Should all software updates be over the air?

Evan Selleck
Contributing Editor from Arizona
Published: December 4, 2012

Are you entitled to software updates? There does seem to be quite a few people out there who seem to think they are. Whether you are or not isn’t really important anymore, I don’t think. If you wanted to sit down and have a conversation about whether or not manufacturers are getting better about software updates, I think you could have a pretty healthy discussion for a little while. Though, if you were to have that discussion, you’d have to include carriers, and that’s where the whole thing might get muddied.

There might be too many entities between you/your phone, and the process of that device getting an update to the latest version of a particular mobile operating system. At least, that seems to be the case for most devices. If we’re looking at, say, Apple’s iOS, then we know that this is a non-starter. We’ll see how it works with Microsoft’s Windows Phone 8, too, once an update is issued in the future.

The biggest problem with updates, the over-arching issue that seems to be the main focus for naysayers, is Android. Yes, Android’s not known for always have the most up-to-date devices out in the wild, but for anyone who is proficient in this conversation knows that carriers here in the States play a big part in that scenario. The world stage of updates is littered with all sorts of versions of Android, but I’d be willing to bet that the majority of users out there are happy, even content, with the version of their OS, updates notwithstanding.

Earlier today, Samsung and AT&T confirmed that the carrier’s branded version of the Galaxy S III is receiving an update to Android 4.1 Jelly Bean. (For the record, that’s still technically not the most up-to-date version of Android. But, it’s good to have it!) So, good news all around, right? Well, sort of. In the confirmation, AT&T also pointed out that the update is not going to be released over the air (OTA), but through Samsung’s proprietary software called KIES. So, if you don’t plug your phone in and run KIES, you’ll never know that there’s a software update available for your phone. Or, more to the point, you’ll never get it, anyway.

To put this into perspective, AT&T is the third carrier here in the States to offer the Jelly Bean update for their Galaxy S III. First to the scene was Sprint, and they offered the update OTA. Second was T-Mobile USA, and they also offered it over the air, while also providing the update in the KIES software for anyone who wanted to update that way. So, AT&T isn’t the only carrier (so far) to offer the update through KIES, but (so far) they are the only carrier to offer it only through KIES.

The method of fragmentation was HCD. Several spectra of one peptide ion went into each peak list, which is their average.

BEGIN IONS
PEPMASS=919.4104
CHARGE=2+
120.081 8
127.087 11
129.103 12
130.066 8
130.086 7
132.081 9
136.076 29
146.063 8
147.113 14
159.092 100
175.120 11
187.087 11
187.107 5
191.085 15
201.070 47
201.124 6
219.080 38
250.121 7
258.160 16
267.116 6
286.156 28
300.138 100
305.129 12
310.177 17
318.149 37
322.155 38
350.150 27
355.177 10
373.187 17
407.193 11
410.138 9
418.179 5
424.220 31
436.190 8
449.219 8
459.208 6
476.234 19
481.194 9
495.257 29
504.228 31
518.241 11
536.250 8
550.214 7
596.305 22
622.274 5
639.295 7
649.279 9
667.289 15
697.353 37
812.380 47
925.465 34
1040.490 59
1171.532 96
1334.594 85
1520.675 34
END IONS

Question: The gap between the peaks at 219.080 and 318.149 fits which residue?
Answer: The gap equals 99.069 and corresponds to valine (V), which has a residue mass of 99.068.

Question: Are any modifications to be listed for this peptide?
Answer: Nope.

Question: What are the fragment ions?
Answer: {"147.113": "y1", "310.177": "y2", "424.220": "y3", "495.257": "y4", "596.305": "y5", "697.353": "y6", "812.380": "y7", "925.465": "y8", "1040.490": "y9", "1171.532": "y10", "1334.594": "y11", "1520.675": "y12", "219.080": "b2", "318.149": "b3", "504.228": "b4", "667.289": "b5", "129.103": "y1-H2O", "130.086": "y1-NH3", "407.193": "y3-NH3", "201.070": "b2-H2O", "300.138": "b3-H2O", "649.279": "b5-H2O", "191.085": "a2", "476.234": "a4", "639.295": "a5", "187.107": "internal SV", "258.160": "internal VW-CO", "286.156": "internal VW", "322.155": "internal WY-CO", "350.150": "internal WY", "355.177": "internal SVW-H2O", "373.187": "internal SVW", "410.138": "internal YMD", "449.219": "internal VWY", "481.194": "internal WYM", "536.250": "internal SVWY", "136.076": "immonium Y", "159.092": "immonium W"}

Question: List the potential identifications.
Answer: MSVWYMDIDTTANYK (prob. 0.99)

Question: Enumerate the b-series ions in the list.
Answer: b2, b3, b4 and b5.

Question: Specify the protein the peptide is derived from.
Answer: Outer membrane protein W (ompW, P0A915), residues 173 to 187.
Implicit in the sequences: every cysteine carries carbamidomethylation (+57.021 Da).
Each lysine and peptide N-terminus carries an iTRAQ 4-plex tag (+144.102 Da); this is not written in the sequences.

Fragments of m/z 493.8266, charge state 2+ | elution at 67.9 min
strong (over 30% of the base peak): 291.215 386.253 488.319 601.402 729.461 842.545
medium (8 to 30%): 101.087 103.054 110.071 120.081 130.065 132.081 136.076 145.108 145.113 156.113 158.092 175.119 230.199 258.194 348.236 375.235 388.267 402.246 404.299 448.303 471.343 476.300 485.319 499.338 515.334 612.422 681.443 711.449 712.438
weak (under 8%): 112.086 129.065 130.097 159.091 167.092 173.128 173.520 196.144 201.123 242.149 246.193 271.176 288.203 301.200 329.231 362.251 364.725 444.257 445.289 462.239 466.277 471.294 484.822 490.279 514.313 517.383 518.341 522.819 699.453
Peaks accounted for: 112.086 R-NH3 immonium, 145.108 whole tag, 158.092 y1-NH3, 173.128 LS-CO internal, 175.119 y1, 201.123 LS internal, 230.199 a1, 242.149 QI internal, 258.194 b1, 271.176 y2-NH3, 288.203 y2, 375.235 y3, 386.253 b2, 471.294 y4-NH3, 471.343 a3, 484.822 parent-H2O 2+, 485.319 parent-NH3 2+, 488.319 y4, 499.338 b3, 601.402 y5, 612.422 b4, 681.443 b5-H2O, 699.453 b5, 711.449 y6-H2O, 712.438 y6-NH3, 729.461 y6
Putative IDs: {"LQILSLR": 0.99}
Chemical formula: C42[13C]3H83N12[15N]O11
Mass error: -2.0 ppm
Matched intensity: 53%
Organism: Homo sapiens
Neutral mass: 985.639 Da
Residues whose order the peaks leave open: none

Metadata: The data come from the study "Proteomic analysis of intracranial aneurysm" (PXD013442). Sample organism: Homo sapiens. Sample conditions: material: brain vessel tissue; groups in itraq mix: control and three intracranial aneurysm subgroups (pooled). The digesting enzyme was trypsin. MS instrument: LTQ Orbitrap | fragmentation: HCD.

For me, getting a notification on my device that I have a software update ready to download is a pretty exciting time. Yes, it is. I love new software, new features, and things that are just new in general. That’s why software update notifications are important to me, as well as being able to download that new software on the fly, over the air. Having to go home and plug in my phone just to update ruins the excitement, sort of, or at least skews it a little bit.

I thought we were trying to move away from needing to plug our phones into the computer to do things.

But, of course, we can’t ignore the fact that there are some people out there who just don’t care about software updates, no matter what new features it brings their phones. So, in the case of AT&T’s KIES-only update, it might be perfect for those individuals. After all, they’ll never know an update exists and their phone won’t just start downloading it, either. Everything stays the same. Everything is safe.

I think the best option is to have choices. The choice to have the software downloaded over the air, or to go home and plug your phone in. Options are never a bad thing, especially when it directly relates to the consumer. I’m not going to sit here and say that restricting software updates to PC-only software is a bad thing, either. At least the update exists, and for those who want it, they can get it. That’s definitely better than nothing, after all.

But, tell me what you think, Dear Reader. Do you prefer your software updates delivered over the air? Or are you someone who would prefer to connect to your computer to get the new software? Or is the best option for the consumer to have multiple avenues to retrieving that software? Let me know what you think!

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